With newfound resolve Anne pulled herself from the water. Her cries of terror became ones of anger. Inch by inch, she crawled back across the ice, her frostbitten hands like stumps attached to her arms, her legs abraded by the razor edge of ice. Tears glittered and froze on her cheeks as she found her way to solid ground. Through the snow-covered fields she forced herself onward to the neighbors, but it was already too late.
The worst had come.
I am standing in the kitchen of my great-grandparent’s house in Edmonton. This is not the house of the farm, where Anne and Nester ate their last supper as husband and wife, but the kitchen of a comfortable city home, a haven of plenty, filled with the heady odor of perogies and kolbasa, decorated with a sad, bleeding-heart Jesus, porcelain chickens and colorful curtains. I am small enough to stand between the knees of my great-grandfather, Peter Roszko, as he sits in a kitchen chair talking with my parents. These are the favored grandparents of my mother, people who sometimes frighten me a little with their language I do not understand, their strange ways. But this shyness is always short-lived, for as soon as we enter their home, I am swaddled in hugs and kisses. At all times, my mother’s beatific devotion to them is apparent.
My great-grandparents are telling stories, alternating between Ukrainian and English and sometimes a hobbled mixture of both, while my mother acts as interpreter for my father. The four of them drink tea, eat, laugh and talk. I am too little to be part of this conversation, so I stand cuddled between my great-grandfather’s legs, his sinewy arms folded loosely around me. The stories are of the aftermath of that night. While they talk, I follow the long white ridges and shiny puckered skin that pattern the back of my great-grandfather’s hands, running my own fingers along the lines that carry in them another story of the aftermath, like a map of a place that no one wants to revisit.
Imagine, if you can, the day of the funeral...
This memory of Peter’s takes us back to the kitchen once again. Though the blood has been scrubbed away, Anne will never live in this house again. How could she with the ghosts of all she has lost? Children avoid it, neighbors say it is cursed, and perhaps, after all that has happened, it is. The house will lay empty for years, eventually burning to the ground like so many other pages of their story, ashes scattering across the snowy fields.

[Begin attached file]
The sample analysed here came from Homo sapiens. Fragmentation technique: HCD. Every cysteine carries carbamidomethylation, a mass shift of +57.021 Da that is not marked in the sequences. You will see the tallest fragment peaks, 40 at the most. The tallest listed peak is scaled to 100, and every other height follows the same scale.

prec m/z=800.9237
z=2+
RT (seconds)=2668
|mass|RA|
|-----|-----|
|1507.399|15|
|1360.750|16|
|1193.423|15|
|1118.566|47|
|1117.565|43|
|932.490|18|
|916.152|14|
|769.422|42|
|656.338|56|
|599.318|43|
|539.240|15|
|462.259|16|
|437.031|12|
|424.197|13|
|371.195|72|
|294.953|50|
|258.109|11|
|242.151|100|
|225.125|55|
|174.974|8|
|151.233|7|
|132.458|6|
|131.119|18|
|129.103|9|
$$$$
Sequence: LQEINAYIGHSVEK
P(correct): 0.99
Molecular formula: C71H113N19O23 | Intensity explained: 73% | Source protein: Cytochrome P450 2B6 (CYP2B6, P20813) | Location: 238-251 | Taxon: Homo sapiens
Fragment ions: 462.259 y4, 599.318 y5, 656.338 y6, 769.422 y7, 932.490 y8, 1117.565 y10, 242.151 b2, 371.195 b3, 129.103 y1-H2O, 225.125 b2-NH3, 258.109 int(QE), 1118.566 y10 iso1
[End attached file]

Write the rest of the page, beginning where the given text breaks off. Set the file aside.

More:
But on the day of the funeral, the wood-burning stove pumps welcome heat as Anne’s father searches for evidence of what Nester scrawled in his final terror-filled moments: proof that the farm does indeed belong to Anne and her children. The funeral will be starting soon. Fearful, Peter redoubles his efforts.
He pulls open one last drawer and suddenly it is there, just as Nester has described. Years of money transactions prove that although some payments remain on the land, the majority has been paid to Tekla in full. A noise at the door startles Peter from his discovery, and he looks up to see Nester’s mother pulling back her snow-covered mourning shawl. Her wide-cheeked face flushes with anger, the heat of the room oppressive.
“You!” she shouts. “What are you doing here?”
Peter approaches her as he would a skittish horse. He knows, after all, that money is still owed to Tekla. He offers her half of the farm, more than generous, considering the few payments which remain to be paid. But there is rage behind Tekla’s glittering eyes; she is in no mood to share. Catlike, she stalks toward him, pulling the deed to the farm from inside her shawl.
“I have the deed!” she hisses, a smile on her lips, but not her eyes. “It is already mine.” She slides the papers away, tucking them possessively under her clothing - protection against want – the same as the old days.
Peter gestures to the papers beside him in the desk. Pulling one out, he waves it in front of her. “A good offer,” he warns, “considering that most of the money has already been paid.” The bright color drains from Tekla’s face and her eyes settle on the drawer in sudden realization, seeing the neatly stacked transactions.
Nester has kept every single one.